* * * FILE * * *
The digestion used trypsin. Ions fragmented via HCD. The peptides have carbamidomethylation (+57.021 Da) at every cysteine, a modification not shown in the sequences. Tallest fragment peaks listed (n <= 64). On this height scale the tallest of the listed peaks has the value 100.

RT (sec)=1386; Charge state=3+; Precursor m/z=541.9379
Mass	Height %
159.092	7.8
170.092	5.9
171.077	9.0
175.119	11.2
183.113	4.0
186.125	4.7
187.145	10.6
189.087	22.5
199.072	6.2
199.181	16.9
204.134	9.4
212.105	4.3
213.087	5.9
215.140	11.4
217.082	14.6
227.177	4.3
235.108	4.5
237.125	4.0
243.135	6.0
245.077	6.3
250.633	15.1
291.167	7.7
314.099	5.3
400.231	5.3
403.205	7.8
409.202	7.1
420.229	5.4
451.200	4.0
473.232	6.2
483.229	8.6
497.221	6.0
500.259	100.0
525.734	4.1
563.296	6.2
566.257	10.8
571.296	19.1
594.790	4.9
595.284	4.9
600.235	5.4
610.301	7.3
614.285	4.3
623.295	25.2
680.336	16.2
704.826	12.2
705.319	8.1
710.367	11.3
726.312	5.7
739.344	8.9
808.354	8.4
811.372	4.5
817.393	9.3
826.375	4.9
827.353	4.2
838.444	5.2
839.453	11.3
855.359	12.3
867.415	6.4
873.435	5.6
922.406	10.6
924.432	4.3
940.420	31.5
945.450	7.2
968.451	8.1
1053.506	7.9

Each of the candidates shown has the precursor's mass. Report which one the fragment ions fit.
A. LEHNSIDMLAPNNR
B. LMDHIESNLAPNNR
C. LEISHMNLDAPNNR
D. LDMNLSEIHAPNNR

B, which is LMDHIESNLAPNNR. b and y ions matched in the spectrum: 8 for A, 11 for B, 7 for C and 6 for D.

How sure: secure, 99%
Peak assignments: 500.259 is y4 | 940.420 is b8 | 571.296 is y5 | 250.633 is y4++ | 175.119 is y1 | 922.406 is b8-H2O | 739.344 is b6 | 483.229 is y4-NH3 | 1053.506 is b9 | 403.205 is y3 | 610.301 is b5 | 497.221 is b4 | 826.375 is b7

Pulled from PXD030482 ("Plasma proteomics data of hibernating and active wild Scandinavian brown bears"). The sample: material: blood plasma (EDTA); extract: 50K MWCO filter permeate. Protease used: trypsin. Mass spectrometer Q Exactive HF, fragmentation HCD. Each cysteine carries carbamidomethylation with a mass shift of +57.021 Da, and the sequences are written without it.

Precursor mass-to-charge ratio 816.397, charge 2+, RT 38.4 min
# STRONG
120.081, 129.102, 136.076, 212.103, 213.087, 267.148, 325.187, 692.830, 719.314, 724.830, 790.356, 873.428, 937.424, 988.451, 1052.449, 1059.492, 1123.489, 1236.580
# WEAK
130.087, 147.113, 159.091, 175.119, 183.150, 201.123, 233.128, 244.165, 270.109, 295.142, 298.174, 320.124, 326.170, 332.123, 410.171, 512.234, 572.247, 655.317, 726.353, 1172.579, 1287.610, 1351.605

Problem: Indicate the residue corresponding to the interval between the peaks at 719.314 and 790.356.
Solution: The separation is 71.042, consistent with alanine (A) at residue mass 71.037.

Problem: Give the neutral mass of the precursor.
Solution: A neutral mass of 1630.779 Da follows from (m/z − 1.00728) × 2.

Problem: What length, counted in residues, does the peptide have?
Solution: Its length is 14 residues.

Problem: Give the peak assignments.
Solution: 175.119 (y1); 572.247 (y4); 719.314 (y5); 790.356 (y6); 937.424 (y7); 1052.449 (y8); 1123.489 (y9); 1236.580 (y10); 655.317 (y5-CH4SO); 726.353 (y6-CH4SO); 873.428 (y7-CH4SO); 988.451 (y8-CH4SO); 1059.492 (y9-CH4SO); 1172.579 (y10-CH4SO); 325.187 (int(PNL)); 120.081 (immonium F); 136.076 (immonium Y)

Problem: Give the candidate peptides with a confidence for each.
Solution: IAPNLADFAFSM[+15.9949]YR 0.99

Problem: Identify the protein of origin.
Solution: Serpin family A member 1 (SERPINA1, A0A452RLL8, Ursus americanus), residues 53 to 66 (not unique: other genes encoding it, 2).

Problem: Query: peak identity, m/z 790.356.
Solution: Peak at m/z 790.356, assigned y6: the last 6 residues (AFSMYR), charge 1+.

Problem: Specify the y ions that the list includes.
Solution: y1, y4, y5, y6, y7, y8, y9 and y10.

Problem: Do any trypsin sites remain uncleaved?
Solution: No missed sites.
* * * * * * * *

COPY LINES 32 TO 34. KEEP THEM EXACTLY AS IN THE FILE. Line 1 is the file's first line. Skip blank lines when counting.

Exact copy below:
473.232	6.2
483.229	8.6
497.221	6.0